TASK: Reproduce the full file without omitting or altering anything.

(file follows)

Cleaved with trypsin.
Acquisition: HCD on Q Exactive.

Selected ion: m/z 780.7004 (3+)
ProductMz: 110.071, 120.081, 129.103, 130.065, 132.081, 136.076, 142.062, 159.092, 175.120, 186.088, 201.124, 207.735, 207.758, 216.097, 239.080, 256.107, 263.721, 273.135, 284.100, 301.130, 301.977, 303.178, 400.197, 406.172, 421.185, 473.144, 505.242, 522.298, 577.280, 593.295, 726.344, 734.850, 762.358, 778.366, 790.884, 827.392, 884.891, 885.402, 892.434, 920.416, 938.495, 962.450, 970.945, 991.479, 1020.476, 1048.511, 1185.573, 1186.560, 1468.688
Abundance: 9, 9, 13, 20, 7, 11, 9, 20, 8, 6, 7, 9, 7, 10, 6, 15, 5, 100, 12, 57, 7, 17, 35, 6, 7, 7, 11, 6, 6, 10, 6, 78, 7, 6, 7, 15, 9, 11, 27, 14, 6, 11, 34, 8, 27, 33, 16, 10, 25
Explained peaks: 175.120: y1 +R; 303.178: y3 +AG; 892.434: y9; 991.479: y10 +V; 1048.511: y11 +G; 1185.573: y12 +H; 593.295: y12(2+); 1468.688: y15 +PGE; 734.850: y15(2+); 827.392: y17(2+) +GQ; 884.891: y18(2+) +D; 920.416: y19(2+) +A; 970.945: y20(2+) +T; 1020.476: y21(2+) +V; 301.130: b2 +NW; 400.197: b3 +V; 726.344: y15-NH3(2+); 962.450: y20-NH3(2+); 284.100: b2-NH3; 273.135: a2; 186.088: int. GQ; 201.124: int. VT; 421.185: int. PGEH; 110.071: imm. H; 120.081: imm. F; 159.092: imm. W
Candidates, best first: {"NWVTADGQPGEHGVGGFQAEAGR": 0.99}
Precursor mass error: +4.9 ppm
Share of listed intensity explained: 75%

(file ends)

Cleaved with trypsin.
Acquisition: HCD on Q Exactive.

Selected ion: m/z 780.7004 (3+)
ProductMz: 110.071, 120.081, 129.103, 130.065, 132.081, 136.076, 142.062, 159.092, 175.120, 186.088, 201.124, 207.735, 207.758, 216.097, 239.080, 256.107, 263.721, 273.135, 284.100, 301.130, 301.977, 303.178, 400.197, 406.172, 421.185, 473.144, 505.242, 522.298, 577.280, 593.295, 726.344, 734.850, 762.358, 778.366, 790.884, 827.392, 884.891, 885.402, 892.434, 920.416, 938.495, 962.450, 970.945, 991.479, 1020.476, 1048.511, 1185.573, 1186.560, 1468.688
Abundance: 9, 9, 13, 20, 7, 11, 9, 20, 8, 6, 7, 9, 7, 10, 6, 15, 5, 100, 12, 57, 7, 17, 35, 6, 7, 7, 11, 6, 6, 10, 6, 78, 7, 6, 7, 15, 9, 11, 27, 14, 6, 11, 34, 8, 27, 33, 16, 10, 25
Explained peaks: 175.120: y1 +R; 303.178: y3 +AG; 892.434: y9; 991.479: y10 +V; 1048.511: y11 +G; 1185.573: y12 +H; 593.295: y12(2+); 1468.688: y15 +PGE; 734.850: y15(2+); 827.392: y17(2+) +GQ; 884.891: y18(2+) +D; 920.416: y19(2+) +A; 970.945: y20(2+) +T; 1020.476: y21(2+) +V; 301.130: b2 +NW; 400.197: b3 +V; 726.344: y15-NH3(2+); 962.450: y20-NH3(2+); 284.100: b2-NH3; 273.135: a2; 186.088: int. GQ; 201.124: int. VT; 421.185: int. PGEH; 110.071: imm. H; 120.081: imm. F; 159.092: imm. W
Candidates, best first: {"NWVTADGQPGEHGVGGFQAEAGR": 0.99}
Precursor mass error: +4.9 ppm
Share of listed intensity explained: 75%